Before engaging upon an exploration of The Arduin Adventure, it is necessary to understand the beginnings of Arduin.
In 1977, prior to the release of the Advanced D&D books, Archive Miniatures published Dave Hargrave's The Arduin Grimoire. This work was followed by several other volumes and adventures, but those later books are not the subject of this post. In the “Forward,” Hargrave presented the book as an amateur effort with no intention “to replace or denigrate any other fantasy role playing supplement or game, either professional or amateur.” There was an unstated presumption that the Grimoire required the Dungeons & Dragons rules as a foundation. In terms of appearance, the Grimoire was quite amateurish and doubtless was a seminal influence on the ambiance of Encounter Critical. However, to its credit, the Grimoire featured the early artwork of Erol Otus.
As a supplement, The Arduin Grimoire included new classes, new spells, new magic items, new player character races, new monsters, and an assortment of other new rules. The advertisement reproduced below appeared in issue #6 of The Dragon (April 1977). Counting its covers, the Grimoire indeed spanned one hundred pages. There was something on every page, even if only artwork, but we must indulge “jam-packed” as an article of hyperbole. In your humble host's salad days, photocopies of the special abilities charts and the critical and fumble tables made the rounds and were accorded “official” status without quite knowing their provenance. The special abilities charts had titles like “Special Abilities Chart for Thieves, Monks, Ninja, Highwaymen, Corsairs, Assassins, Traders, Slavers, and All of Those with a More or Less "Secret" Nature” and included results such as “+1 to all character attributes but –2 versus all magic (even clerical)” and “Woodsman, +1 dexterity, +3 with all missile weapons, hide like angels.” The critical table included effects like “Forehead...Gashed, blood in eyes, can't see” and the fumble table had results like “twist ankle...lose first attack, and one half of agility/5 min.”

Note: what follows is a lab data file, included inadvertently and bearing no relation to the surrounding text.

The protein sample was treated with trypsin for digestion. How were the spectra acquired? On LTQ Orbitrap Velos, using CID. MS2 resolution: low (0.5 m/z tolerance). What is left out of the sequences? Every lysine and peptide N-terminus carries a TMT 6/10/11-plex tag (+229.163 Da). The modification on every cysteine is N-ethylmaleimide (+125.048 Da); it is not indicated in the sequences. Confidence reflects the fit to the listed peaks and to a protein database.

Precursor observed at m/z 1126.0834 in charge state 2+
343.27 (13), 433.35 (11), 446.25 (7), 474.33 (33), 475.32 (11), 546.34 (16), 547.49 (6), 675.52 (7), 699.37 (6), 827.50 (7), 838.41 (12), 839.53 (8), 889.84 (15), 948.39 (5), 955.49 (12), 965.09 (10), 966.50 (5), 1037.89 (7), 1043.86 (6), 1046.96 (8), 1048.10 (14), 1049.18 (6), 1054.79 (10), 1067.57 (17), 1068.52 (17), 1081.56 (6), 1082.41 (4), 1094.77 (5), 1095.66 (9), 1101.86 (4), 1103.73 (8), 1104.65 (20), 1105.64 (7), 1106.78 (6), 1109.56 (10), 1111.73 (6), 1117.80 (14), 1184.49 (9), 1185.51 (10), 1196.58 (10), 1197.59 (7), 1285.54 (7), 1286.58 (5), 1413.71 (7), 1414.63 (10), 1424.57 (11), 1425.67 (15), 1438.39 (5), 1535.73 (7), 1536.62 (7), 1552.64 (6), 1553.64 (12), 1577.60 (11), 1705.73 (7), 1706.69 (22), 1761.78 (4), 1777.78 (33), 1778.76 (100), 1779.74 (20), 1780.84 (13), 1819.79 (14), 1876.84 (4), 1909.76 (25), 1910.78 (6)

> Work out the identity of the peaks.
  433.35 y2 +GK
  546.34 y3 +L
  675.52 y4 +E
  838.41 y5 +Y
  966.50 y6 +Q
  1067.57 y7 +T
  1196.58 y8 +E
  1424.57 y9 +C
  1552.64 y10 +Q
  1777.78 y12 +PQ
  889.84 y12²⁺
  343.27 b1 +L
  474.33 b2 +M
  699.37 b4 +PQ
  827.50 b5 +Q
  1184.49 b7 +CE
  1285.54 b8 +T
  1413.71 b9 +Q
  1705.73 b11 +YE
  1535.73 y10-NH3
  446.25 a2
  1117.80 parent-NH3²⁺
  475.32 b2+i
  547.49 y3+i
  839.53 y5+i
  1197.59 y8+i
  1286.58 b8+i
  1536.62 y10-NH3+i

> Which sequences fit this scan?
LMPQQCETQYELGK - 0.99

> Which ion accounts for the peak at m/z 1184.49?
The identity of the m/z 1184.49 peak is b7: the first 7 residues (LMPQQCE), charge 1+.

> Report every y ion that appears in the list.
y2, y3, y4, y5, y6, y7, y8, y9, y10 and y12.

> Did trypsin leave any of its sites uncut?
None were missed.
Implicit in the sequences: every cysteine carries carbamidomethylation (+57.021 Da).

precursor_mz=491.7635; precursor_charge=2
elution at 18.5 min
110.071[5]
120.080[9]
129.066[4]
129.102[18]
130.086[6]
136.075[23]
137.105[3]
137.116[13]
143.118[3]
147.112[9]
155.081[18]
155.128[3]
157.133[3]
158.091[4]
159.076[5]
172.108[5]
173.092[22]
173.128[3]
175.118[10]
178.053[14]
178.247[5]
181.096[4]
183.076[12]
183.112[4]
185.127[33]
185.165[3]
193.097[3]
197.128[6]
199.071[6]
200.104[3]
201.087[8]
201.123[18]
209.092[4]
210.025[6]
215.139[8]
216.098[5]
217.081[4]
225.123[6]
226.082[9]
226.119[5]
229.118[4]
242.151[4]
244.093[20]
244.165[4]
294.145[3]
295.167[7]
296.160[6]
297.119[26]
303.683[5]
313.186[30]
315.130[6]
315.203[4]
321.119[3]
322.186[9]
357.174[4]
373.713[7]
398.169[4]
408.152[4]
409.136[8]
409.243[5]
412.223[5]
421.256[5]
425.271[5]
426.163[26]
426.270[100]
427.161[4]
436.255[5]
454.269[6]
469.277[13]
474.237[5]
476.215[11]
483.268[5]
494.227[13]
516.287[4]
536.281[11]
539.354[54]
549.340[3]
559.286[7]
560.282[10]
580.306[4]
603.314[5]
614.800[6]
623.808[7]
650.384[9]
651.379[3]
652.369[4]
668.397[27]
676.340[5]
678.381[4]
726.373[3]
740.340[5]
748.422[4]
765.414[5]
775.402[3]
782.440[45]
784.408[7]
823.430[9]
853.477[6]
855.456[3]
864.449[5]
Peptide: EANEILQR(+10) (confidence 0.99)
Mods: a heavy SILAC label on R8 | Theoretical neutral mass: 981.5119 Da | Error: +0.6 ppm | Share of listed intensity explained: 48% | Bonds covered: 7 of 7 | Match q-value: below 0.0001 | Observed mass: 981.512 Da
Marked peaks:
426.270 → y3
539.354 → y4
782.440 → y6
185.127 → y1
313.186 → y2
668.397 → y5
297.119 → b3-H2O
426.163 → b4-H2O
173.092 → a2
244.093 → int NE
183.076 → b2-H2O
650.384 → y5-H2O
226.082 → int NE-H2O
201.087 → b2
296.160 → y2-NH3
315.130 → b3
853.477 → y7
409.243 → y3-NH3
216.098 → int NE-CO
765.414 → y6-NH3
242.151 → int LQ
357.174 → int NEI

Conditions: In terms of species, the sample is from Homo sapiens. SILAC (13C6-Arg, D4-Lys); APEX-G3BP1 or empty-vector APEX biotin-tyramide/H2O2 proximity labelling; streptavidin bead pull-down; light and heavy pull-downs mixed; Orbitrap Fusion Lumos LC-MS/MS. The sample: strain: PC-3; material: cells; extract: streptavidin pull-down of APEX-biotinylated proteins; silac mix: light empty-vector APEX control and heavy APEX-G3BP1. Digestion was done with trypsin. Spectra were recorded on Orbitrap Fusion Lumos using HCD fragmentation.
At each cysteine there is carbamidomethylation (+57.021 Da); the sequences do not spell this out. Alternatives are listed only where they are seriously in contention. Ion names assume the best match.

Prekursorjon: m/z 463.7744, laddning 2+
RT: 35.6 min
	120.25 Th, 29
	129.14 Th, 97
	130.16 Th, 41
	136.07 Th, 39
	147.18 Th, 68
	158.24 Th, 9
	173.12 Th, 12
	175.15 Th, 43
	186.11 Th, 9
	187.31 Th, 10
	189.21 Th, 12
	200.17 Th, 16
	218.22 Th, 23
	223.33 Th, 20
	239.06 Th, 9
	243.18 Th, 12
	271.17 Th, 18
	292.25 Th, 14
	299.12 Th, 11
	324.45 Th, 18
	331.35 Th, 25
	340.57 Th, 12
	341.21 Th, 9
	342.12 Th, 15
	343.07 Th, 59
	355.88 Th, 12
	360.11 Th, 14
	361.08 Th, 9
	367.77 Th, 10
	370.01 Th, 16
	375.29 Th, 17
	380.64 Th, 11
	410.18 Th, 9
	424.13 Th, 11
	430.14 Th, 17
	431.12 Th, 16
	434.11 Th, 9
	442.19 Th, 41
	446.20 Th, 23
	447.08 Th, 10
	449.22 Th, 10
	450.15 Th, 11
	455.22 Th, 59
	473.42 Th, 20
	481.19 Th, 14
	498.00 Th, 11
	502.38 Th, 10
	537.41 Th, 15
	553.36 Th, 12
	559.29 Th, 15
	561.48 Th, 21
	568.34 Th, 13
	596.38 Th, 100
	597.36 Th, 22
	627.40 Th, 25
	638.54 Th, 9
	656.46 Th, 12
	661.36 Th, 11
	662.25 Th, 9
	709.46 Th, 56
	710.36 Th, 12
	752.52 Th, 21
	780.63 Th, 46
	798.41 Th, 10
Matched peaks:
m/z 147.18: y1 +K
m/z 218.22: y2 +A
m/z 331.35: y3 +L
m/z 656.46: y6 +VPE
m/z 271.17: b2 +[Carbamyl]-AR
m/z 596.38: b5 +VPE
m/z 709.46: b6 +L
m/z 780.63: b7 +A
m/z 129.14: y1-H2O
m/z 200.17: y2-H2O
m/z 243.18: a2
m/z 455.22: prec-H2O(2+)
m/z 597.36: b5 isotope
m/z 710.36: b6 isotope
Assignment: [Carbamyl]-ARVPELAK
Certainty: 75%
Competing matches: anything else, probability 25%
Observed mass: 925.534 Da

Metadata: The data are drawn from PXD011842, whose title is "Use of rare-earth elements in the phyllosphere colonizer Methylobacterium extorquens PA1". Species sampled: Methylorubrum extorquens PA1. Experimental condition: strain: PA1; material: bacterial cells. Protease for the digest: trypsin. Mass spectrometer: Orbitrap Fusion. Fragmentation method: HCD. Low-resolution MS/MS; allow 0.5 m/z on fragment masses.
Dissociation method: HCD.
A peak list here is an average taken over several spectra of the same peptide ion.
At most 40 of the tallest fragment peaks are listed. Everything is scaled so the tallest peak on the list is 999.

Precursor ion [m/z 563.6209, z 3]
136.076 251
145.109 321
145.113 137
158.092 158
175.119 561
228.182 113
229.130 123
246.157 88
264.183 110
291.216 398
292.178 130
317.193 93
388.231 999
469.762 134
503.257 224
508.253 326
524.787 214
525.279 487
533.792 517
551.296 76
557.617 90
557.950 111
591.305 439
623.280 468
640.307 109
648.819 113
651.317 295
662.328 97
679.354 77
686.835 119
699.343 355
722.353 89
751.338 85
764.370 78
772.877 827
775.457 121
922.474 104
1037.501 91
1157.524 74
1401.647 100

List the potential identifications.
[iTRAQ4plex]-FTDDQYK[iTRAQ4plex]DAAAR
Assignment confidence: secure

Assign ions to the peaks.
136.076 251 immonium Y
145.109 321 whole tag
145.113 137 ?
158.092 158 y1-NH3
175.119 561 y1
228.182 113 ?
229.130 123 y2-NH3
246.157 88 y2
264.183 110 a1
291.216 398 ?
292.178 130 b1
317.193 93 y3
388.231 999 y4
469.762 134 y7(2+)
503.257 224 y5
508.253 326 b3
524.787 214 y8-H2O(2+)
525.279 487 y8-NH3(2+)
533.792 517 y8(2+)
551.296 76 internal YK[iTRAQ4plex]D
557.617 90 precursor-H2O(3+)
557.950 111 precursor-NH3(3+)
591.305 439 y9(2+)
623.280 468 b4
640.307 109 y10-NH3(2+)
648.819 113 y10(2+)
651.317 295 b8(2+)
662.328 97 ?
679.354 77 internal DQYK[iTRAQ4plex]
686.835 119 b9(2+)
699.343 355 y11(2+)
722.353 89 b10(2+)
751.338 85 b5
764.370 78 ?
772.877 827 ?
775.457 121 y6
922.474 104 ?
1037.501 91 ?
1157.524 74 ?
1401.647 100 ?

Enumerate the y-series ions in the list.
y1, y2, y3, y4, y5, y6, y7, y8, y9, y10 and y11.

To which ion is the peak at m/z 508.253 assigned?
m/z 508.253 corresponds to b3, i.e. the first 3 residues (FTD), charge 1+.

The Arduin oeuvre is unabashedly 'gonzo'. One of Hargrave's goals was to provide options and inspiration beyond the standard “Tolkeinian” [sic] paradigm. In a section of the Grimoire titled “Notes on Player Character Types,” Hargrave lectured readers about limiting themselves to “classical” character tropes:
Never will you hear the complaints of Brownie infantry squad as they whine about that stupid half-ogres cheshire cat that keeps looking at them and licking his chops. And never is such a lonely word. Don't be lonely, take a troll to lunch. The world is a small place but is even smaller still in relationship to the myriad worlds of the entire Alternity (alternate eternities). Do not be a small player from a small world, embrace the whole Alternity and give the different types a chance. I think you will find that the world your game is in will become a lot more fun if you do.